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5 of 6 people found the following review helpful
5.0 out of 5 stars For Those Who Are Not Brave Enough To Enter The Other Side Of The Veil, October 26, 2011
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This review is from: The Empire of Death: A Cultural History of Ossuaries and Charnel Houses (Hardcover)
Littered around Europe are so called Ossuaries where bones are
kept either in special niches or arranged in convivial macabre
baroque art. This book is a compendium of such shrines and a
homage to death itself.

Paul Koudounaris has documented well and little known Charnel
Houses, not to mention he presented it with flair and supplemented
with several pictures.

Included in this handsome hardbound book are the famous Capuchin
Church in Palermo,Scwarzenberg Chapel, Waldsassen and Church of
Saint Francis in Portugal.

This is highly recommended for those who are Connosieurs of the
Strange and those who are not brave enough to cross the threshold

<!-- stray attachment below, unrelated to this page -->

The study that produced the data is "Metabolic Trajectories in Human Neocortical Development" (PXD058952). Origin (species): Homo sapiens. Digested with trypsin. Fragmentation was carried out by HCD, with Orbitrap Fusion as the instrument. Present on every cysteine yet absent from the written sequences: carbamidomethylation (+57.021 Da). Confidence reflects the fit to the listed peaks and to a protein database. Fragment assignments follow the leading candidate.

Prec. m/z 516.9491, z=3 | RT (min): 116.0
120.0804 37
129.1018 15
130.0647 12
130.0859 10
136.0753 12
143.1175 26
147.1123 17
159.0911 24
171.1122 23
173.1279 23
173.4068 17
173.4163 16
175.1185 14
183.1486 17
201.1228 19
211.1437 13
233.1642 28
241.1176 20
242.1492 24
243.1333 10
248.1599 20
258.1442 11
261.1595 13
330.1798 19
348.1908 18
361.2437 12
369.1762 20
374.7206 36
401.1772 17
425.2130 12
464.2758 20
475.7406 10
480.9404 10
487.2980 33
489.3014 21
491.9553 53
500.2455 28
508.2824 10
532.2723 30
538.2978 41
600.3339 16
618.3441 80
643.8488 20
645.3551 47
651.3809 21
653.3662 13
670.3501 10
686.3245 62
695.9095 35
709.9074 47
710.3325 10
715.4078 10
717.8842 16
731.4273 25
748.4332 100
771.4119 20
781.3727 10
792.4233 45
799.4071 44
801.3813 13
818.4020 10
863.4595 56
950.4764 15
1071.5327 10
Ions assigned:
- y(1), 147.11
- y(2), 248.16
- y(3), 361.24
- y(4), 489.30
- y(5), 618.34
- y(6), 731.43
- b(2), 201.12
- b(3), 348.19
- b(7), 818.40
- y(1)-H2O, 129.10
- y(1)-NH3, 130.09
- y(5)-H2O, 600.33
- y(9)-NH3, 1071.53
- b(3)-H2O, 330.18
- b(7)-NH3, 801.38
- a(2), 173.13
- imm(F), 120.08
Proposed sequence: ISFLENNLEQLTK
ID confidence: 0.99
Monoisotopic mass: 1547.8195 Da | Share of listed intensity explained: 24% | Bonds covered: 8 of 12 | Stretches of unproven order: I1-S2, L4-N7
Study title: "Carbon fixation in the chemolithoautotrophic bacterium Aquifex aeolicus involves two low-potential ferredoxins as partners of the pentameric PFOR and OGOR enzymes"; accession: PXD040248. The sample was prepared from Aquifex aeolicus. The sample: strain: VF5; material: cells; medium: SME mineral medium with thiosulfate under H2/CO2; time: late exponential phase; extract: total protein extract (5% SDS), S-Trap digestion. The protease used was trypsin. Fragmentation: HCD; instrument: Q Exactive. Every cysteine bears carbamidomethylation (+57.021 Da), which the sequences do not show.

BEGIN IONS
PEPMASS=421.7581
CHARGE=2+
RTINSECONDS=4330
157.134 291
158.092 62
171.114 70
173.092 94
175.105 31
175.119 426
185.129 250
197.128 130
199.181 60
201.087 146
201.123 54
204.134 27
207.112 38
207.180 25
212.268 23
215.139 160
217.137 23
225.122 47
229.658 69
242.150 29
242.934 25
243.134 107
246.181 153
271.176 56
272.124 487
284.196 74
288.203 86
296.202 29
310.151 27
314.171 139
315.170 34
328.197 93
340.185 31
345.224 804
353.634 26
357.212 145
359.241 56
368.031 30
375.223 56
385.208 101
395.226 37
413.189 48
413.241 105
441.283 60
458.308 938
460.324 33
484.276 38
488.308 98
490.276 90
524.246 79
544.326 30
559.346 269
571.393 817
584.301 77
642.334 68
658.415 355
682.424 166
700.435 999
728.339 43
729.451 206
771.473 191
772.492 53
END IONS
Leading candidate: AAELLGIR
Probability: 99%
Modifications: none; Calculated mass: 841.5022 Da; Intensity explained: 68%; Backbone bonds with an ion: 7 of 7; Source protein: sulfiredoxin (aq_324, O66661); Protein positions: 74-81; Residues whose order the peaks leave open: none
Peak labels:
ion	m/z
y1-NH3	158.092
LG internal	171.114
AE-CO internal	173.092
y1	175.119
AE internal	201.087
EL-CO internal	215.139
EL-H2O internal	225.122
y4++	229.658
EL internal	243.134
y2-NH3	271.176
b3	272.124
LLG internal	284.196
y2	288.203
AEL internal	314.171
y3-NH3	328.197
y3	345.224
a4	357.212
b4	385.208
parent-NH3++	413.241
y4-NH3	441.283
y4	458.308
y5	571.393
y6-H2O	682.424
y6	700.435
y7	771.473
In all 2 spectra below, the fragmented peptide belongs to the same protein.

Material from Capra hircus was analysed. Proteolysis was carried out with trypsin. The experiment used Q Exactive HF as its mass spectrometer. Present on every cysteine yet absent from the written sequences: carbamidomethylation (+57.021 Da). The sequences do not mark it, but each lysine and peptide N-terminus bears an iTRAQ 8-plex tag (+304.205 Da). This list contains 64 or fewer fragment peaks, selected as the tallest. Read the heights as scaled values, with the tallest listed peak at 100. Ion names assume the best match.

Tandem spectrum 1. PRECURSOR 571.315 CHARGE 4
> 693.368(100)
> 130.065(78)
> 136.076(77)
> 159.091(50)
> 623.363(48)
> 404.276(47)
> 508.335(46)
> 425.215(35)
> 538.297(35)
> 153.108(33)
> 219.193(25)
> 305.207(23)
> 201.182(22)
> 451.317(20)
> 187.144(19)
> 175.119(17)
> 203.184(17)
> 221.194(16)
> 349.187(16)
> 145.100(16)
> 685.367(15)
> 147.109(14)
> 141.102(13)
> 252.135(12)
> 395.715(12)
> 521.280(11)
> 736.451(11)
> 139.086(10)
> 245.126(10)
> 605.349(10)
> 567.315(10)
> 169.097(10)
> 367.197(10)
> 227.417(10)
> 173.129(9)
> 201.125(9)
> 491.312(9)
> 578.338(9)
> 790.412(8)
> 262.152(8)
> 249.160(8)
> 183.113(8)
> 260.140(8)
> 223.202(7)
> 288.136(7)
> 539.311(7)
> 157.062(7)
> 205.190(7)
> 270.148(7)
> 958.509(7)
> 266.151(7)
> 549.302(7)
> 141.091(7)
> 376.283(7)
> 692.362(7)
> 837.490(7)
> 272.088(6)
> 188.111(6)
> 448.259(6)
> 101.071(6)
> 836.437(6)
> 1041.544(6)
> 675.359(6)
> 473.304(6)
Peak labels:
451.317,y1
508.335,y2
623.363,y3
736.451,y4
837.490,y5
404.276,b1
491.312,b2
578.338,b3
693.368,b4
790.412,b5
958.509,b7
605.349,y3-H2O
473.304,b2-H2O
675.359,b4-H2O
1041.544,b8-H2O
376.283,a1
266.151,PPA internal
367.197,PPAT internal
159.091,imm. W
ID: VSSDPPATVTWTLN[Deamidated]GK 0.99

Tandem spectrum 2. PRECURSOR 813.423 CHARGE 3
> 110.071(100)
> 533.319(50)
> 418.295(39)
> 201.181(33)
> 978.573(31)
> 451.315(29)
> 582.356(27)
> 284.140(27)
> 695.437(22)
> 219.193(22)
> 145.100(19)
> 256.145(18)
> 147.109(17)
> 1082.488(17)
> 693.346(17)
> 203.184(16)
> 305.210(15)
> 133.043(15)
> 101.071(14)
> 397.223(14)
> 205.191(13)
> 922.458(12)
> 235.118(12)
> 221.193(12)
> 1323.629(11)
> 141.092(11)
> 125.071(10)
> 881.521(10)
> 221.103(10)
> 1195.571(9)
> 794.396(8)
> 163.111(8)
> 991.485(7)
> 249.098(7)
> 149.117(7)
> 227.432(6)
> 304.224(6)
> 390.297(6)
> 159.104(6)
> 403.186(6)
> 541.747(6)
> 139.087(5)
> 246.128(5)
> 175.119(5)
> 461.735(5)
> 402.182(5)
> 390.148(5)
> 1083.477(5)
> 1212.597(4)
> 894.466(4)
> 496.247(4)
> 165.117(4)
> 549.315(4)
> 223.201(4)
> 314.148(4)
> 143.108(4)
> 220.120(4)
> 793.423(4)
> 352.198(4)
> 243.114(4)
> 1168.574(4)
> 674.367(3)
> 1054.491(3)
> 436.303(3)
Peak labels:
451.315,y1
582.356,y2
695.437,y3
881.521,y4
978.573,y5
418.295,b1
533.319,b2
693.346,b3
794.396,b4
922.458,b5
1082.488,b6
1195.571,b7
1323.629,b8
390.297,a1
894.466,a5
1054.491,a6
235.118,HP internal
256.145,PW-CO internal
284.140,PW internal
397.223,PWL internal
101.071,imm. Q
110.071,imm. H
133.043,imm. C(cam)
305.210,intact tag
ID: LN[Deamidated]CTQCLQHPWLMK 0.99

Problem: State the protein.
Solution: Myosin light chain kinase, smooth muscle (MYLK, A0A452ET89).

of the said chapels and churches. Dr. Koudounaris has done an
excellent job and give us a free tour of the Realm of the Dead.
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4 of 5 people found the following review helpful
5.0 out of 5 stars Beautiful Macabre Tour Guide, November 21, 2011
This review is from: The Empire of Death: A Cultural History of Ossuaries and Charnel Houses (Hardcover)
This is a book that teaches you that death is not only a part of life, but of art as well. It's laden with stunning photography and luxurious fonts. The binding is exquisite as well. It's also a very comprehensive guide of charnel houses and ossuaries around the world- famous, sacred or isolated- with remarkable photographs to document this rather macabre journey. The Empire of Death is the ideal coffee table book for the strange and the aesthete alike.